"They are a more approachable chili because they have a mild to medium heat," she said. "Many people assume that all chilies are only hot and not meant to be enjoyed with other food."


Dreaming of green chili? Got to for our story on the Loaf N' Jug Chile & Frijole Festival Sept. 20-22 in Pueblo.



Yield: 4-6 servings

2 eggs, lightly beaten
4 cups, or 2, 14.5-oz. cans of
    yellow cream-style corn
3/4 cup yellow cornmeal
1/2 teaspoon salt
1 garlic clove, minced
1/2 teaspoon baking powder
1/4 cup melted butter
1/4 cup chopped green
1 cup sharp cheddar cheese
Preheat oven to 375. Combine all of the ingredients in the order listed and pour into a buttered  2- to 3-quart baking dish.
Bake in the oven for 45 minutes, then reduce the temperature to 325 and continue to bake for 15 minutes or until a knife inserted in the center comes out clean.
Source: Jane Butel



Yield: 4 servings

4 boneless, skinless chicken
    breast halves, trimmed
    of any fat or sinew
2 tablespoons low-fat
    cheddar cheese
2 tablespoons chopped
    green chili
1/4 cup skim milk or
1/2 cup cornflake crumbs
Salsa Fresca, optional
    (recipe follows)
Rinse the chicken and pat dry. Pound with a tenderizer mallet or the flat side of a heavy knife. Lay the chicken breasts out flat and divide the cheese and chilies among them.
Roll the chicken and fasten with toothpicks or skewers, tucking in the sides to hold the cheese mixture. Dip in the milk to coat uniformly, then dip into the cornflake crumbs.
Place in a microwave-safe baking dish, cover with wax paper, and cook on high for 10 to 12 minutes. Meanwhile, combine the Salsa Fresca, if using. Spoon a ribbon of salsa over each serving.
To make the Salsa Fresca combine ½ cup chopped tomato, ½ cup chopped onion and ½ chopped green chilies; mix well.
Source: Jane Butel



Yield: 4 servings

8 white, yellow or blue corn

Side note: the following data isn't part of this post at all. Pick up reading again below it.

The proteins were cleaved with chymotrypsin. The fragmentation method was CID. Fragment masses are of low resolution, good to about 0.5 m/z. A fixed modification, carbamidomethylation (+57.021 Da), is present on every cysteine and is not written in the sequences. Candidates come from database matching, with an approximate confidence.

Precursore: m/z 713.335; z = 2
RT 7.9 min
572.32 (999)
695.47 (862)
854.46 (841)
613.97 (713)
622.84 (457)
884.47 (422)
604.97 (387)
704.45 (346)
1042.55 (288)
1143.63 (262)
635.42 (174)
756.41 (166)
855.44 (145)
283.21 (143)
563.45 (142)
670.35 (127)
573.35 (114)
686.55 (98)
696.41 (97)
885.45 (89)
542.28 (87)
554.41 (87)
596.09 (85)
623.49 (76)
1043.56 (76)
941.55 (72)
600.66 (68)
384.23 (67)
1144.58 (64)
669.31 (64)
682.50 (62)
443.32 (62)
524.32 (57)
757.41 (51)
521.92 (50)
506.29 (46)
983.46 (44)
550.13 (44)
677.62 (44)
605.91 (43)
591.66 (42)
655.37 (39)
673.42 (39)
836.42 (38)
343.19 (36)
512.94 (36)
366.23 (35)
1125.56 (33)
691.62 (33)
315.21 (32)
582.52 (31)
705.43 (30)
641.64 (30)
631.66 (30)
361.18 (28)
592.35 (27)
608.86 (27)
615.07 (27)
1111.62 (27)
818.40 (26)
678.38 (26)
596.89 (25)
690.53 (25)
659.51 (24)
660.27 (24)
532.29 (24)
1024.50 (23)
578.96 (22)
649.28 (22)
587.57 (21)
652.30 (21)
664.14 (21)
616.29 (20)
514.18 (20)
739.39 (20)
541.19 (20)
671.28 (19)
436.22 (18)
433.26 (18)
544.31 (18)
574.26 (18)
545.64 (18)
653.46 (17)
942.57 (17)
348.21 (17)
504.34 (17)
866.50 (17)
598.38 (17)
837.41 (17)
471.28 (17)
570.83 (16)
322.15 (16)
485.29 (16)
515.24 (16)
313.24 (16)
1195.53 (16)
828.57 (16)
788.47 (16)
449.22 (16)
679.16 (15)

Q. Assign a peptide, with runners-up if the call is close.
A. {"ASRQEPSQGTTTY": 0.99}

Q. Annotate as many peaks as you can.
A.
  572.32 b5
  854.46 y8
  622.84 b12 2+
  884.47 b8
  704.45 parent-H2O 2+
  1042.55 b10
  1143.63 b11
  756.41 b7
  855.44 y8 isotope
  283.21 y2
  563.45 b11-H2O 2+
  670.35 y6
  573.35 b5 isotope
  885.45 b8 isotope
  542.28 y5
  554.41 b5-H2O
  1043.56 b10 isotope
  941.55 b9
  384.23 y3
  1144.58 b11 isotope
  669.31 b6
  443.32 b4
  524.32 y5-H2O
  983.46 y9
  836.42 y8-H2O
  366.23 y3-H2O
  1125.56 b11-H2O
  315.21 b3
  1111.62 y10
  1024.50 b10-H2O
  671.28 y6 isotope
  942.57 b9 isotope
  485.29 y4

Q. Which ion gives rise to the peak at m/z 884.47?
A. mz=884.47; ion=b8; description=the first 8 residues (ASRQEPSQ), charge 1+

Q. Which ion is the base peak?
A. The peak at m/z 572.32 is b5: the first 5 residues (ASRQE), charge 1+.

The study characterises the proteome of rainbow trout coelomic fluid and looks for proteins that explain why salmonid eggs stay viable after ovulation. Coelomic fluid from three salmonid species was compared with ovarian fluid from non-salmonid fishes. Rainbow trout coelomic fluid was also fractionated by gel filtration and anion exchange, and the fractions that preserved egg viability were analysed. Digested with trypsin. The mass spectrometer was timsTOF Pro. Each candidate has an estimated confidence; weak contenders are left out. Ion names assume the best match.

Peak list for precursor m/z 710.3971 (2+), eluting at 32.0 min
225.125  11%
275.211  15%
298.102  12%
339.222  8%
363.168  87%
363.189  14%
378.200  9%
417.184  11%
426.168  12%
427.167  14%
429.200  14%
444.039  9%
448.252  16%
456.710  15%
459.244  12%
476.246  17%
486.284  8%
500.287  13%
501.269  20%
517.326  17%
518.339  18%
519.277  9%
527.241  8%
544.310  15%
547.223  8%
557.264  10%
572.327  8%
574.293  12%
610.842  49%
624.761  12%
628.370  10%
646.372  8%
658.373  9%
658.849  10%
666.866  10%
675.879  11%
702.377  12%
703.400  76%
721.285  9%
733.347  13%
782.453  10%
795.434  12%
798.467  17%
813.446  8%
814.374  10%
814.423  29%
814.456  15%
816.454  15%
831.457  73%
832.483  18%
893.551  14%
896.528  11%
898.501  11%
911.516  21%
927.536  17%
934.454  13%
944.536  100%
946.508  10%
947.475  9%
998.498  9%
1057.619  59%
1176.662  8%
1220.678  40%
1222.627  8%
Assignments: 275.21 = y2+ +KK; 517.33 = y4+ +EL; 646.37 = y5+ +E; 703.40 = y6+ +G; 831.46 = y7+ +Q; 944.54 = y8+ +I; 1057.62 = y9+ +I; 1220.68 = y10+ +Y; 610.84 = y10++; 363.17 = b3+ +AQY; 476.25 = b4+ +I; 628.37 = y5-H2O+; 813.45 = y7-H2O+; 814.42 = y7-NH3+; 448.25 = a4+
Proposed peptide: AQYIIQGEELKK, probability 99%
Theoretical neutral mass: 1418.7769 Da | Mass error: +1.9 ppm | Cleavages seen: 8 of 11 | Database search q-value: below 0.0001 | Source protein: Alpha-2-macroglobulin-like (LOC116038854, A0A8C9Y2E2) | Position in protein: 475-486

1 cup oil for frying, optional
1 recipe Green Chili Sauce
    (recipe below)
3/4 cup 50/50 mixture
    of grated cheddar and
    Monterey Jack cheese
1/2 cup or 1 medium-sized onion,
    chopped finely
1/4 cup sour cream
Garnish: 1 Tablespoon crushed
    caribe chili, 6 leaves each
    coarsely chopped Romaine
    and red leaf lettuce, 4
    tomato wedges each
If desired, heat oil on medium high heat in small skillet. When oil is hot, lightly fry the tortillas. Or use tortillas from package.
Preheat the oven to 350 degrees about 15 minutes before serving. For each, place a spoonful of green chili sauce on the plate, then top with a tortilla, followed by a spoonful of sauce, spread to edges of the tortilla. Then sprinkle cheese and onion and add another tortilla and repeat. Heat in moderate 350-degree oven until the cheese melts. To serve, top each enchilada with a dollop of sour cream and a generous sprinkle of caribe chili flakes. Encircle each enchilada with Romaine lettuce first, then red leaf and place tomato wedges facing the same direction equally spaced around the enchilada. Top with additional cheese and reheat until it melts. Add lettuce around edges before serving.
Source: Jane Butel



Yield: 2 cups

1 tablespoon butter or lard
2/3 cup chopped onion
2 tablespoons flour
1 1/2 cups chicken broth
1 cup chopped chicken
1 cup (or more) chopped green chilies
1 large clove garlic, finely minced
3/4 teaspoon salt
Dash of ground comino (cumin)
Melt the butter in a saucepan over medium heat. Sauté the onion until soft. Stir in the flour.
Add the broth. Then add chilies, garlic, salt and comino. Simmer for about 10 minutes. Just before plating the enchiladas, add the chicken and simmer for another 2 minutes, leaving the broth rather thin.

Source: Jane Brutel